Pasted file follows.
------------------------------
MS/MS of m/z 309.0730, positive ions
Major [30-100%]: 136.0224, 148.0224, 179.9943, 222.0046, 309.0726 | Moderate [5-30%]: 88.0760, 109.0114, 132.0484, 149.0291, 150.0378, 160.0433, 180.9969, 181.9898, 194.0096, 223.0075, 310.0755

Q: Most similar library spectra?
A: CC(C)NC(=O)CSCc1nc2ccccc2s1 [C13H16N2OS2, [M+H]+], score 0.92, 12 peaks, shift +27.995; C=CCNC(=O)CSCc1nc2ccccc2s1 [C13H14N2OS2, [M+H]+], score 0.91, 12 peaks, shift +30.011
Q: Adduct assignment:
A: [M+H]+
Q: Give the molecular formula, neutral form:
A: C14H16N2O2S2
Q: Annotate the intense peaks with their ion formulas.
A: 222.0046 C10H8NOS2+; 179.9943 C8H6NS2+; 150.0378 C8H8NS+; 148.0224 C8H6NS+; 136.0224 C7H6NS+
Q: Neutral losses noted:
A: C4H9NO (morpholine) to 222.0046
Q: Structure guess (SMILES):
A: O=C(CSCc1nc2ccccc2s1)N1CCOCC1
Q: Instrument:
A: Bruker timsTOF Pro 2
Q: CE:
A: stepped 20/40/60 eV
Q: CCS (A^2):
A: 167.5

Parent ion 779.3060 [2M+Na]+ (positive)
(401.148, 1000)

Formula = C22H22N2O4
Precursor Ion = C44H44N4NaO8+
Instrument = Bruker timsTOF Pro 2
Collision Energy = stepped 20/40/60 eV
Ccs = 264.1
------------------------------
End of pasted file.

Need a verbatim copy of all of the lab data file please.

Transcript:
MS/MS of m/z 309.0730, positive ions
Major [30-100%]: 136.0224, 148.0224, 179.9943, 222.0046, 309.0726 | Moderate [5-30%]: 88.0760, 109.0114, 132.0484, 149.0291, 150.0378, 160.0433, 180.9969, 181.9898, 194.0096, 223.0075, 310.0755

Q: Most similar library spectra?
A: CC(C)NC(=O)CSCc1nc2ccccc2s1 [C13H16N2OS2, [M+H]+], score 0.92, 12 peaks, shift +27.995; C=CCNC(=O)CSCc1nc2ccccc2s1 [C13H14N2OS2, [M+H]+], score 0.91, 12 peaks, shift +30.011
Q: Adduct assignment:
A: [M+H]+
Q: Give the molecular formula, neutral form:
A: C14H16N2O2S2
Q: Annotate the intense peaks with their ion formulas.
A: 222.0046 C10H8NOS2+; 179.9943 C8H6NS2+; 150.0378 C8H8NS+; 148.0224 C8H6NS+; 136.0224 C7H6NS+
Q: Neutral losses noted:
A: C4H9NO (morpholine) to 222.0046
Q: Structure guess (SMILES):
A: O=C(CSCc1nc2ccccc2s1)N1CCOCC1
Q: Instrument:
A: Bruker timsTOF Pro 2
Q: CE:
A: stepped 20/40/60 eV
Q: CCS (A^2):
A: 167.5

Parent ion 779.3060 [2M+Na]+ (positive)
(401.148, 1000)

Formula = C22H22N2O4
Precursor Ion = C44H44N4NaO8+
Instrument = Bruker timsTOF Pro 2
Collision Energy = stepped 20/40/60 eV
Ccs = 264.1